In practice, this means that Delpech marshalls information culled from innumerable primary sources – personnel rosters, pay documents, receipts, inventories, court documents, baptism, marriage and death records, official correspondence, private letters, engraved editions, musical manuscripts, and private assemblages of music, to name but a few of the many types of sources surveyed – in order to reconstruct the movements of individual French musicians and individual musical sources. Delpech has a talent for weaving disparate and often fragmentary information into coherent stories, and much of the pleasure of the book comes from the insight gained into everyday matters of musical practice: the interactions between musicians, patrons, and court and civic officials. This attention to detail also allows Delpech to shed light on many minor mysteries. For instance, Delpech reports that it hasn't yet been revealed how Jean-Baptiste Volumier (the violinist who organized the duel between Marchand and J. S. Bach in Dresden in 1717) first became acquainted with Bach. He notes that an undated inventory from Weimar lists a Cremonese ‘Leib Violino’ provided by Volumier, then that Volumier visited Cremona in 1715 to purchase instruments for the Dresden court. He hypothesizes that it was on Volumier's return journey from Cremona that the two became acquainted (288).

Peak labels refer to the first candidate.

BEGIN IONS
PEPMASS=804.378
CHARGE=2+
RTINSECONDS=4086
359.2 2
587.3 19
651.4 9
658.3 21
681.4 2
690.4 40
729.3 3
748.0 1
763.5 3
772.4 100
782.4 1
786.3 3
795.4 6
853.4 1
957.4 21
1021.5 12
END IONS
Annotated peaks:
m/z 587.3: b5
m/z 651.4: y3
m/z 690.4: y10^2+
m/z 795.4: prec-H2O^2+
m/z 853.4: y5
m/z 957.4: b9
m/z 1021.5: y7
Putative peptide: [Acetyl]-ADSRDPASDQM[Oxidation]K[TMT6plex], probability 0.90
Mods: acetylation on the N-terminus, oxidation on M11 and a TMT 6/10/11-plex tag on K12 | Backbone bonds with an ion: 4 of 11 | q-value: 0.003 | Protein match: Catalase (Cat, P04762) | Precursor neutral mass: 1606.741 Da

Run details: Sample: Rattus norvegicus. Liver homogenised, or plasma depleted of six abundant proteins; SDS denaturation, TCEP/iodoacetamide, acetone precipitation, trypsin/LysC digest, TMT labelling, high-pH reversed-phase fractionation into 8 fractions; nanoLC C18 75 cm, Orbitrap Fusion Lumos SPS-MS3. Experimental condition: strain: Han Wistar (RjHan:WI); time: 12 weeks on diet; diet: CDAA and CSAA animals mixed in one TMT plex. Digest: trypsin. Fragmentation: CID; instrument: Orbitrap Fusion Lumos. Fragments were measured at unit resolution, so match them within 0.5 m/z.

The myriad details also coalesce into the specific arguments made in each chapter. Chapter 1 (‘Galant Europe as a Labour Market’) follows the first groups of musicians venturing regularly beyond French borders. In the decades after the Thirty Years War, individual musicians would be engaged abroad, as for instance were Joseph and Anne de La Barre at the Swedish court, but circumstances such as an outbreak of the plague (1653), the abdication of Queen Christina (1654) or the Swedish–Danish War (1655) also led these musicians to Germany, amongst other destinations (24–28). Beginning in the 1660s, musicians travelled as part of itinerant theatrical troupes. Music was an integral part of spoken theatre, both within the acts and before, between and after them, and many actors also cultivated musical skills. While French spoken theatre found widespread favour amongst German and Holy Roman nobles, French operatic music was more selectively cultivated. There were often practical reasons for this having to do with the size of the companies. For instance, Michel de Villedieu's theatrical troupe had nineteen members all told; in 1699 Mézétin (Angelo Constantini) foresaw forty-six for his operatic troupe but eventually travelled with ninety-three to August the Strong's capital in Warsaw (49). The singers, dancers, musicians, machinists, costume-makers and other necessary personnel were not paid regularly, demanded to be released from service in 1701 and were allowed to travel to other courts by 1703; in 1705 the troupe was eventually disbanded (55). It had not been a striking success. Eventually, however, musicians travelled in small groups separate from theatrical companies, or, as was the case with the oboist François Desnoyers, were specifically sought out as celebrities (60).